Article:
Knowing where data originated (e.g. the customer data warehouse in Snowflake), how it was handled (e.g. the Board Meeting prep folder on Google Drive), and when employees attempt to remove it (e.g. Apple AirDrop) is now mission critical intelligence for the coming era of sophisticated risks and threats.
The context can also allow for smart policies, or logic that can define different user actions to determine their riskiness. For example, an employee downloading open-source code from Github could be ignored, but an attempt at downloading the company’s source code could trigger an alert and investigation.
It’s important to leverage data tracing as a preventative measure, not just a post-breach forensics last resort. For context, data tracing solutions need to be deployed well in advance of a reduction in force (RIF). Once a RIF has occurred, it’s not possible to retroactively track what occurred before, so companies should pursue and implement solutions proactively *before* conducting a RIF.
The modern way to manage offboarding and RIFs
If you’re planning a reduction in force, it’s important to gain visibility around malicious and negligent misuse of data before, not after.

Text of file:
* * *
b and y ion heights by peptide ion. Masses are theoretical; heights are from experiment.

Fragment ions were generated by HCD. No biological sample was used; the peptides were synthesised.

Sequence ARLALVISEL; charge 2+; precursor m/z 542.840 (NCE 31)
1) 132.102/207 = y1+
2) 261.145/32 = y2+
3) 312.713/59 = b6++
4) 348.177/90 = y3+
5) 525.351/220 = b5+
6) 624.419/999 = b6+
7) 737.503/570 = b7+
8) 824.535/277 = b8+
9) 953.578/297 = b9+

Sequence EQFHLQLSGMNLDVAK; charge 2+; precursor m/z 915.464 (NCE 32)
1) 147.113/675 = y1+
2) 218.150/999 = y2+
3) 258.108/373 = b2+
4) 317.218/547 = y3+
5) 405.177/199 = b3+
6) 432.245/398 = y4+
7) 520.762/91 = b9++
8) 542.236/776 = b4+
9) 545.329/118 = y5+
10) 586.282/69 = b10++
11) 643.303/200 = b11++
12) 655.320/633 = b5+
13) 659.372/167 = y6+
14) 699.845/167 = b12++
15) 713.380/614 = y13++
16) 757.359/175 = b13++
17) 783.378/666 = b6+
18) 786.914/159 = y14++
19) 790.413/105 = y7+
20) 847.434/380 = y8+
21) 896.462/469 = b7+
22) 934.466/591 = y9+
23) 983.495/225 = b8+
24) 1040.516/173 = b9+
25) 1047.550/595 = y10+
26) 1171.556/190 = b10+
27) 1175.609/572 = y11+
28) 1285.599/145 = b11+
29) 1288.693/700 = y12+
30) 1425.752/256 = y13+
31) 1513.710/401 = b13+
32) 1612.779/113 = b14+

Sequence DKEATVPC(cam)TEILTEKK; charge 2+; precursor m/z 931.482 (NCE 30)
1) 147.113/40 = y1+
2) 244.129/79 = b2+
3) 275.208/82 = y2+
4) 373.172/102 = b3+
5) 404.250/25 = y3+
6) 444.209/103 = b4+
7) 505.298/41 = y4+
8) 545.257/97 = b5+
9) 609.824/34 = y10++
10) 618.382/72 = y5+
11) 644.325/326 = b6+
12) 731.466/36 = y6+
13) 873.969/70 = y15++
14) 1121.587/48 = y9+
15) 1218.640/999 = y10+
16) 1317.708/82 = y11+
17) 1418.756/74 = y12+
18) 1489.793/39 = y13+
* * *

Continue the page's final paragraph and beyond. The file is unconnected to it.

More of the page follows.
To recap, some important steps to take as part of your RIF security strategy include complete visibility, contextual intelligence, gentle remediation, and instant blocking. Thorough visibility, similar to a “flight recorder”, into data activity automatically across all data silos is important, to match the ever-expanding amount of new SaaS apps used by employees nowadays. Context around each data action (source, destination, people, action, content) is crucial to understand access, exposure, and intent of data usage. A gentle mode of remediation is helpful to educate employees and drive better user behavior in real time, without sacrificing productivity or security. Instantaneous blocking is critical to prevent the loss or risky spread of data – regardless of whether the intent is malicious or negligent.
As more departures at companies increase, whether voluntary or not, we anticipate the surface area for business risk will amplify. Now is the time to proactively leverage modern solutions to tackle these modern security problems in 2023 and beyond.